My original plan was to wait until the S&P 500 bounced off of support before I got in, but I’m 55% in cash right now and opted for more exposure to an upside rally.  Buying the calls seemed a good move versus selling naked puts because the risk is greatly reduced of how much money I can lose.  My loss on this trade is capped at $432.24 which would a 100% loss.  My potential gain is unlimited, although I’ll pick an exit point and put in a limit order as soon as I see what kind of reaction this closing at support does for the markets tomorrow.  If the option premiums go up $1.40 I’ve made a 100% gain.  If I don’t put a sell order in tomorrow, greed could easily take over and I could blow any profit I get in the short term if the rally doesn’t have legs.  Depending on how it plays out, I might sell calls at a higher strike since I have the long calls in place to keep the short calls from being naked and risky.


I didn’t cover my JOYG or TDW long positions yet with covered calls because both appear to be near their lows from a few months ago and I want to see if they’ll rally.  I considered buying puts on them and wish I had because they both dropped from where they were when I debated it.  My 200 FCX shares were called away and I received $4,979.98 after commissions. My 200 AAPL shares were called away and I received $16,979.91 after commissions. Also, my 200 CELG shares were called away and I received $9,979.95 after commissions. Those three were all down today, so I was happy not to have them bringing me down. 

All these trades/option assignments together brought cash balance up to $30,032.57. I’m ready to see confirmation that today’s support holds and I’ll put a lot of that $30k to work quickly, even if I miss the first few days of a bounce. I’d rather get in late than be fooled by a rally that dies off too quickly. Then again, I’m pretending a rally is guaranteed just because my chart lines thought it should mean more than a sick economy does.  I might be getting ahead of myself considering the DJIA lost 250 points or 3.41% today.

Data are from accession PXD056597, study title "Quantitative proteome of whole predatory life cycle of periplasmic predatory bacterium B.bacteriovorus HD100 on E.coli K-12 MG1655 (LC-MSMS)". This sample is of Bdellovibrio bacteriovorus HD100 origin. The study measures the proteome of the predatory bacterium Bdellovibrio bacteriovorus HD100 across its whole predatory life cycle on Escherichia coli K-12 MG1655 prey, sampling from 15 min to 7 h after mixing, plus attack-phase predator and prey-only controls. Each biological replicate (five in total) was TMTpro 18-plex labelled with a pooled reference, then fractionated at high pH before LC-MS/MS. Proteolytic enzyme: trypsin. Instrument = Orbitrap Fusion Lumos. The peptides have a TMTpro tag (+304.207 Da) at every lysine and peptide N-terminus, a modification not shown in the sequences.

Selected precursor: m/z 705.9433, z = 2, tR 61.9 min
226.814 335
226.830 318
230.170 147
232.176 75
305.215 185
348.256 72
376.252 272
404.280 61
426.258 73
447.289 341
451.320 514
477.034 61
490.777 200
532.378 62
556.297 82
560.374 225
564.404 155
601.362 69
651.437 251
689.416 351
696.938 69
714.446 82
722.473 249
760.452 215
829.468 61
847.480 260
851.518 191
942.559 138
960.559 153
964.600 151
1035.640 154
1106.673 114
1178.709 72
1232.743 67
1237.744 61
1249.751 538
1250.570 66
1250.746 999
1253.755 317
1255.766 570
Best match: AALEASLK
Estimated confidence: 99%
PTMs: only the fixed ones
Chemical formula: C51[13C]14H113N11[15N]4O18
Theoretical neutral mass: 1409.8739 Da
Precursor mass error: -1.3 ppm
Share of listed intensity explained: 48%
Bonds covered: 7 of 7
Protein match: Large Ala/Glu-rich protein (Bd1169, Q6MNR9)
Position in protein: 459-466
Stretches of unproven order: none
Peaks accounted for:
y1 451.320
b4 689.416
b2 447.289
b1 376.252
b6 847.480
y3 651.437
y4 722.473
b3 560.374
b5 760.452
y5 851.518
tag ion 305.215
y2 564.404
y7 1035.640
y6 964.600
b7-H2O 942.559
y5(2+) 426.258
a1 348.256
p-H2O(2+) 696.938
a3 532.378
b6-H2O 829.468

« « S&P 500 Chart (SPX.X) – February 20, 2009 - | - Closed MON Covered Call for Quick Profit » »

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  1. Comment by Jo

    I did the opposite with SSO. I just sold some SSO March 19 calls today. But it’s part of a covered call/collar. I was concerned about a bounce but thought any rally probably would not have legs. I guess we’ll see how it works out.

  2. Comment by Alex Fotopoulos

    Jo, I agree the next rally won’t have a long run until something changes in the fundamentals. I’m playing this for the bump. If 741 breaks on the S&P all bets are off.

  3. Comment by Jo

    Yeah, I am watching for 741 too!

  4. Pingback by Changed SSO Position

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  5. Pingback by 2009 Stock Picks - Q1 Review